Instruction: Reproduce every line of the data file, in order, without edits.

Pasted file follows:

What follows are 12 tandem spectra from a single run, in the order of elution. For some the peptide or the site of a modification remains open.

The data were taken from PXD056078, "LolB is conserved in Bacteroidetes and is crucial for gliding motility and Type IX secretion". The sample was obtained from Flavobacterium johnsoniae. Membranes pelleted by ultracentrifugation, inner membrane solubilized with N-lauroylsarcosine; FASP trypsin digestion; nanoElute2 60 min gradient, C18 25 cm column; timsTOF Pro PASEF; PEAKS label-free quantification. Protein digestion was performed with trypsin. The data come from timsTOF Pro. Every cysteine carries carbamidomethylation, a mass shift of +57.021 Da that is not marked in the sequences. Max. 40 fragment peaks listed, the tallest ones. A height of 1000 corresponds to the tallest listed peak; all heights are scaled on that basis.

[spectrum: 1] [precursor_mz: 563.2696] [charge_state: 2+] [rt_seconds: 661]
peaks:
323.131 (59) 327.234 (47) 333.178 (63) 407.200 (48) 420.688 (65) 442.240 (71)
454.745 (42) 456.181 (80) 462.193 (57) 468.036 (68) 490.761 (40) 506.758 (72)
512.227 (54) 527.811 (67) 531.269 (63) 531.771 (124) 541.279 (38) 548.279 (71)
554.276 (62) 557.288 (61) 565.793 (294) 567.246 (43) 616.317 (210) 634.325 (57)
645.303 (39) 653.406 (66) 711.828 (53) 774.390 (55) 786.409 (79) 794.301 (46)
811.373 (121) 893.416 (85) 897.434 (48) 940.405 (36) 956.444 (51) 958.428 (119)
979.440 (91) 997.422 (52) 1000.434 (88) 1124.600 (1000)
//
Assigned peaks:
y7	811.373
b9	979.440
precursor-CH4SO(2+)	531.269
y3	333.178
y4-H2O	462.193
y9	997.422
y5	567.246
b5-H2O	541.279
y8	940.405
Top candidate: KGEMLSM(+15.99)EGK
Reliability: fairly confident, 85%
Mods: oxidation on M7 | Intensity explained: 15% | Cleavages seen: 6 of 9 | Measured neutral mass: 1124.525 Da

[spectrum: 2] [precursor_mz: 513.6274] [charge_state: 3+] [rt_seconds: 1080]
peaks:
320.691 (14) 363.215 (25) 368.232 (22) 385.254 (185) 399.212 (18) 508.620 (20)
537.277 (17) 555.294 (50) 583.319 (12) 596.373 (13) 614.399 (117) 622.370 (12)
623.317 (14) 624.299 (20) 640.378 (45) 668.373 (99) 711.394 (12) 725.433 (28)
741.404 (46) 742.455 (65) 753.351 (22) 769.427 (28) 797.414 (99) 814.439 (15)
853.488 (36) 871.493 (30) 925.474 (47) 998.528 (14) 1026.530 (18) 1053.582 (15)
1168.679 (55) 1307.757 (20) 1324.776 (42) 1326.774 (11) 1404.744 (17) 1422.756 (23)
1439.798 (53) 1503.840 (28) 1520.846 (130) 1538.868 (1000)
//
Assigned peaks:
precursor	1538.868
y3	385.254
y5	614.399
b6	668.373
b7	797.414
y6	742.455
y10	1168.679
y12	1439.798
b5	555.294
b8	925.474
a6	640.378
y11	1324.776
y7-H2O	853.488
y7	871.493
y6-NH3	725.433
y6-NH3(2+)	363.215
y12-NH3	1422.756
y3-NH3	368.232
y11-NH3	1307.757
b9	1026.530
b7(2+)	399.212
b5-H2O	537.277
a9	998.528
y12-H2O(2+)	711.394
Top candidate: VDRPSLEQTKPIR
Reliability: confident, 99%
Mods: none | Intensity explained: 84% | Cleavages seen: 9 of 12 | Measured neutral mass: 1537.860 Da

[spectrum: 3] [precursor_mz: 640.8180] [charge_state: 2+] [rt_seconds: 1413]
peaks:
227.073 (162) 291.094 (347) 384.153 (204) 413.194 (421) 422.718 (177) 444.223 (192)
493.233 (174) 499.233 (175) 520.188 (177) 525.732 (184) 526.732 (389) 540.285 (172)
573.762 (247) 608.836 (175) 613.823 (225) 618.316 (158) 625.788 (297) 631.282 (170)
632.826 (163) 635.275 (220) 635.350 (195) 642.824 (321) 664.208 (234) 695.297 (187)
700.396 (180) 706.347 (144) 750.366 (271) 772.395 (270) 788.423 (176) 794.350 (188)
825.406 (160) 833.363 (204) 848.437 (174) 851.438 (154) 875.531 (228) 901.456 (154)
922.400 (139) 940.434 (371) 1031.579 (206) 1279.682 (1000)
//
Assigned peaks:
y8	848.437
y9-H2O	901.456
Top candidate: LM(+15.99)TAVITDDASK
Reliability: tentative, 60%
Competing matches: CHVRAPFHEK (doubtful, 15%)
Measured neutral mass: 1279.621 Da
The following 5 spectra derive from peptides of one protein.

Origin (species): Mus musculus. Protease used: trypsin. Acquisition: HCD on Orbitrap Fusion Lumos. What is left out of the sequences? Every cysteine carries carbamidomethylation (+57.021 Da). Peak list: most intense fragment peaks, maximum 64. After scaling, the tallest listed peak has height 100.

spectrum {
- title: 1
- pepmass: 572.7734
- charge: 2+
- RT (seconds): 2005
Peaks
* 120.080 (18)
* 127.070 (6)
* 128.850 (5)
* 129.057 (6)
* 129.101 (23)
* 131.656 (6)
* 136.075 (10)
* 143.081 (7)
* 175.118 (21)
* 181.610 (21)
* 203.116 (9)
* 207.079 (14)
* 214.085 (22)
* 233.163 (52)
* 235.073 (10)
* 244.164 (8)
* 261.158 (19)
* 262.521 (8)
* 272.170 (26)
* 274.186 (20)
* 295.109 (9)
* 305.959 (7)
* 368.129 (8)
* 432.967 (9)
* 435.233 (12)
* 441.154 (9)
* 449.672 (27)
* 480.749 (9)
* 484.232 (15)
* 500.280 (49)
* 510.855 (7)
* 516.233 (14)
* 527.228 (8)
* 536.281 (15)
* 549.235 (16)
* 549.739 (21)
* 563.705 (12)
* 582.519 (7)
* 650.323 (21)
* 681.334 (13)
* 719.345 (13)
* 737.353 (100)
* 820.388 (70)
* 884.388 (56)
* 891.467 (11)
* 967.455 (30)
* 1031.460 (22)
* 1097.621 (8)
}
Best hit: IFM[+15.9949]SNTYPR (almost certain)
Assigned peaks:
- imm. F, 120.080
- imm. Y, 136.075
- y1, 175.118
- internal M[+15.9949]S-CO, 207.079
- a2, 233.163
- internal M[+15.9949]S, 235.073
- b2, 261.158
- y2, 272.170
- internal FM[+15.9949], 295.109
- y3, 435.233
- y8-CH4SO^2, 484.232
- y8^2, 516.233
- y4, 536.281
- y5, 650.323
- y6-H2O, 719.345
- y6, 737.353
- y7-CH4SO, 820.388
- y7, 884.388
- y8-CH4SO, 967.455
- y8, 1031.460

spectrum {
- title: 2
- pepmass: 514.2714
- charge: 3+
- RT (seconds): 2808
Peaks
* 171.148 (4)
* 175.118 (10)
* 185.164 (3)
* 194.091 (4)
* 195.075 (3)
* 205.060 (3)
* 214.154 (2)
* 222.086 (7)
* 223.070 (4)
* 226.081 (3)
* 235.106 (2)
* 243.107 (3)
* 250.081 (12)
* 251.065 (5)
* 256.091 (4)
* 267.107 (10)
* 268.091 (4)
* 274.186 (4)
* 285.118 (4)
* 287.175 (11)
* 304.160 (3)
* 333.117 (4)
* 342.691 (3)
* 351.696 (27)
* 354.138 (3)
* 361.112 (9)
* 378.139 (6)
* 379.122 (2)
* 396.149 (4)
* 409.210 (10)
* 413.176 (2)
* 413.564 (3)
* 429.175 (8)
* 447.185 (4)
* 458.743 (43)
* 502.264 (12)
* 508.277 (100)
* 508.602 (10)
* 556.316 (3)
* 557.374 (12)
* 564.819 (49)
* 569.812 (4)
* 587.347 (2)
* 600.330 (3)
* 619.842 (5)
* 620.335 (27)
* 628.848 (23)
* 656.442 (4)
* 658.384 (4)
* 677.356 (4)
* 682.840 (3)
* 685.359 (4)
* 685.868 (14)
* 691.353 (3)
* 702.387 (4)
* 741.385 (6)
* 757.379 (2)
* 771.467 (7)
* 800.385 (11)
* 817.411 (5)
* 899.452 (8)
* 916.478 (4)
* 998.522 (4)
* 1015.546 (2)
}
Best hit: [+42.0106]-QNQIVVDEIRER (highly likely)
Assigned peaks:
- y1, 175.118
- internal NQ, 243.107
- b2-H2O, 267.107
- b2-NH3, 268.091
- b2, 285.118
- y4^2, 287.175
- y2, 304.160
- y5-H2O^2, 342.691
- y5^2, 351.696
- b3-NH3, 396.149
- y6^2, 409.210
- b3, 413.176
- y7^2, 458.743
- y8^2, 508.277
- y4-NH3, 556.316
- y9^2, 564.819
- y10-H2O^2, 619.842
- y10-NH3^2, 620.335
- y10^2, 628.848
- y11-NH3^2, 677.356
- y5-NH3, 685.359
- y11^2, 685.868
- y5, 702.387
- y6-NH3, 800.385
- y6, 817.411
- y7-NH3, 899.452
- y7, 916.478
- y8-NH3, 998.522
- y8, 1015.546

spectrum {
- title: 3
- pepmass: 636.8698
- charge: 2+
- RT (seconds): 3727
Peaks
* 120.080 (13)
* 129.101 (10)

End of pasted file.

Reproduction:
What follows are 12 tandem spectra from a single run, in the order of elution. For some the peptide or the site of a modification remains open.

The data were taken from PXD056078, "LolB is conserved in Bacteroidetes and is crucial for gliding motility and Type IX secretion". The sample was obtained from Flavobacterium johnsoniae. Membranes pelleted by ultracentrifugation, inner membrane solubilized with N-lauroylsarcosine; FASP trypsin digestion; nanoElute2 60 min gradient, C18 25 cm column; timsTOF Pro PASEF; PEAKS label-free quantification. Protein digestion was performed with trypsin. The data come from timsTOF Pro. Every cysteine carries carbamidomethylation, a mass shift of +57.021 Da that is not marked in the sequences. Max. 40 fragment peaks listed, the tallest ones. A height of 1000 corresponds to the tallest listed peak; all heights are scaled on that basis.

[spectrum: 1] [precursor_mz: 563.2696] [charge_state: 2+] [rt_seconds: 661]
peaks:
323.131 (59) 327.234 (47) 333.178 (63) 407.200 (48) 420.688 (65) 442.240 (71)
454.745 (42) 456.181 (80) 462.193 (57) 468.036 (68) 490.761 (40) 506.758 (72)
512.227 (54) 527.811 (67) 531.269 (63) 531.771 (124) 541.279 (38) 548.279 (71)
554.276 (62) 557.288 (61) 565.793 (294) 567.246 (43) 616.317 (210) 634.325 (57)
645.303 (39) 653.406 (66) 711.828 (53) 774.390 (55) 786.409 (79) 794.301 (46)
811.373 (121) 893.416 (85) 897.434 (48) 940.405 (36) 956.444 (51) 958.428 (119)
979.440 (91) 997.422 (52) 1000.434 (88) 1124.600 (1000)
//
Assigned peaks:
y7	811.373
b9	979.440
precursor-CH4SO(2+)	531.269
y3	333.178
y4-H2O	462.193
y9	997.422
y5	567.246
b5-H2O	541.279
y8	940.405
Top candidate: KGEMLSM(+15.99)EGK
Reliability: fairly confident, 85%
Mods: oxidation on M7 | Intensity explained: 15% | Cleavages seen: 6 of 9 | Measured neutral mass: 1124.525 Da

[spectrum: 2] [precursor_mz: 513.6274] [charge_state: 3+] [rt_seconds: 1080]
peaks:
320.691 (14) 363.215 (25) 368.232 (22) 385.254 (185) 399.212 (18) 508.620 (20)
537.277 (17) 555.294 (50) 583.319 (12) 596.373 (13) 614.399 (117) 622.370 (12)
623.317 (14) 624.299 (20) 640.378 (45) 668.373 (99) 711.394 (12) 725.433 (28)
741.404 (46) 742.455 (65) 753.351 (22) 769.427 (28) 797.414 (99) 814.439 (15)
853.488 (36) 871.493 (30) 925.474 (47) 998.528 (14) 1026.530 (18) 1053.582 (15)
1168.679 (55) 1307.757 (20) 1324.776 (42) 1326.774 (11) 1404.744 (17) 1422.756 (23)
1439.798 (53) 1503.840 (28) 1520.846 (130) 1538.868 (1000)
//
Assigned peaks:
precursor	1538.868
y3	385.254
y5	614.399
b6	668.373
b7	797.414
y6	742.455
y10	1168.679
y12	1439.798
b5	555.294
b8	925.474
a6	640.378
y11	1324.776
y7-H2O	853.488
y7	871.493
y6-NH3	725.433
y6-NH3(2+)	363.215
y12-NH3	1422.756
y3-NH3	368.232
y11-NH3	1307.757
b9	1026.530
b7(2+)	399.212
b5-H2O	537.277
a9	998.528
y12-H2O(2+)	711.394
Top candidate: VDRPSLEQTKPIR
Reliability: confident, 99%
Mods: none | Intensity explained: 84% | Cleavages seen: 9 of 12 | Measured neutral mass: 1537.860 Da

[spectrum: 3] [precursor_mz: 640.8180] [charge_state: 2+] [rt_seconds: 1413]
peaks:
227.073 (162) 291.094 (347) 384.153 (204) 413.194 (421) 422.718 (177) 444.223 (192)
493.233 (174) 499.233 (175) 520.188 (177) 525.732 (184) 526.732 (389) 540.285 (172)
573.762 (247) 608.836 (175) 613.823 (225) 618.316 (158) 625.788 (297) 631.282 (170)
632.826 (163) 635.275 (220) 635.350 (195) 642.824 (321) 664.208 (234) 695.297 (187)
700.396 (180) 706.347 (144) 750.366 (271) 772.395 (270) 788.423 (176) 794.350 (188)
825.406 (160) 833.363 (204) 848.437 (174) 851.438 (154) 875.531 (228) 901.456 (154)
922.400 (139) 940.434 (371) 1031.579 (206) 1279.682 (1000)
//
Assigned peaks:
y8	848.437
y9-H2O	901.456
Top candidate: LM(+15.99)TAVITDDASK
Reliability: tentative, 60%
Competing matches: CHVRAPFHEK (doubtful, 15%)
Measured neutral mass: 1279.621 Da
The following 5 spectra derive from peptides of one protein.

Origin (species): Mus musculus. Protease used: trypsin. Acquisition: HCD on Orbitrap Fusion Lumos. What is left out of the sequences? Every cysteine carries carbamidomethylation (+57.021 Da). Peak list: most intense fragment peaks, maximum 64. After scaling, the tallest listed peak has height 100.

spectrum {
- title: 1
- pepmass: 572.7734
- charge: 2+
- RT (seconds): 2005
Peaks
* 120.080 (18)
* 127.070 (6)
* 128.850 (5)
* 129.057 (6)
* 129.101 (23)
* 131.656 (6)
* 136.075 (10)
* 143.081 (7)
* 175.118 (21)
* 181.610 (21)
* 203.116 (9)
* 207.079 (14)
* 214.085 (22)
* 233.163 (52)
* 235.073 (10)
* 244.164 (8)
* 261.158 (19)
* 262.521 (8)
* 272.170 (26)
* 274.186 (20)
* 295.109 (9)
* 305.959 (7)
* 368.129 (8)
* 432.967 (9)
* 435.233 (12)
* 441.154 (9)
* 449.672 (27)
* 480.749 (9)
* 484.232 (15)
* 500.280 (49)
* 510.855 (7)
* 516.233 (14)
* 527.228 (8)
* 536.281 (15)
* 549.235 (16)
* 549.739 (21)
* 563.705 (12)
* 582.519 (7)
* 650.323 (21)
* 681.334 (13)
* 719.345 (13)
* 737.353 (100)
* 820.388 (70)
* 884.388 (56)
* 891.467 (11)
* 967.455 (30)
* 1031.460 (22)
* 1097.621 (8)
}
Best hit: IFM[+15.9949]SNTYPR (almost certain)
Assigned peaks:
- imm. F, 120.080
- imm. Y, 136.075
- y1, 175.118
- internal M[+15.9949]S-CO, 207.079
- a2, 233.163
- internal M[+15.9949]S, 235.073
- b2, 261.158
- y2, 272.170
- internal FM[+15.9949], 295.109
- y3, 435.233
- y8-CH4SO^2, 484.232
- y8^2, 516.233
- y4, 536.281
- y5, 650.323
- y6-H2O, 719.345
- y6, 737.353
- y7-CH4SO, 820.388
- y7, 884.388
- y8-CH4SO, 967.455
- y8, 1031.460

spectrum {
- title: 2
- pepmass: 514.2714
- charge: 3+
- RT (seconds): 2808
Peaks
* 171.148 (4)
* 175.118 (10)
* 185.164 (3)
* 194.091 (4)
* 195.075 (3)
* 205.060 (3)
* 214.154 (2)
* 222.086 (7)
* 223.070 (4)
* 226.081 (3)
* 235.106 (2)
* 243.107 (3)
* 250.081 (12)
* 251.065 (5)
* 256.091 (4)
* 267.107 (10)
* 268.091 (4)
* 274.186 (4)
* 285.118 (4)
* 287.175 (11)
* 304.160 (3)
* 333.117 (4)
* 342.691 (3)
* 351.696 (27)
* 354.138 (3)
* 361.112 (9)
* 378.139 (6)
* 379.122 (2)
* 396.149 (4)
* 409.210 (10)
* 413.176 (2)
* 413.564 (3)
* 429.175 (8)
* 447.185 (4)
* 458.743 (43)
* 502.264 (12)
* 508.277 (100)
* 508.602 (10)
* 556.316 (3)
* 557.374 (12)
* 564.819 (49)
* 569.812 (4)
* 587.347 (2)
* 600.330 (3)
* 619.842 (5)
* 620.335 (27)
* 628.848 (23)
* 656.442 (4)
* 658.384 (4)
* 677.356 (4)
* 682.840 (3)
* 685.359 (4)
* 685.868 (14)
* 691.353 (3)
* 702.387 (4)
* 741.385 (6)
* 757.379 (2)
* 771.467 (7)
* 800.385 (11)
* 817.411 (5)
* 899.452 (8)
* 916.478 (4)
* 998.522 (4)
* 1015.546 (2)
}
Best hit: [+42.0106]-QNQIVVDEIRER (highly likely)
Assigned peaks:
- y1, 175.118
- internal NQ, 243.107
- b2-H2O, 267.107
- b2-NH3, 268.091
- b2, 285.118
- y4^2, 287.175
- y2, 304.160
- y5-H2O^2, 342.691
- y5^2, 351.696
- b3-NH3, 396.149
- y6^2, 409.210
- b3, 413.176
- y7^2, 458.743
- y8^2, 508.277
- y4-NH3, 556.316
- y9^2, 564.819
- y10-H2O^2, 619.842
- y10-NH3^2, 620.335
- y10^2, 628.848
- y11-NH3^2, 677.356
- y5-NH3, 685.359
- y11^2, 685.868
- y5, 702.387
- y6-NH3, 800.385
- y6, 817.411
- y7-NH3, 899.452
- y7, 916.478
- y8-NH3, 998.522
- y8, 1015.546

spectrum {
- title: 3
- pepmass: 636.8698
- charge: 2+
- RT (seconds): 3727
Peaks
* 120.080 (13)
* 129.101 (10)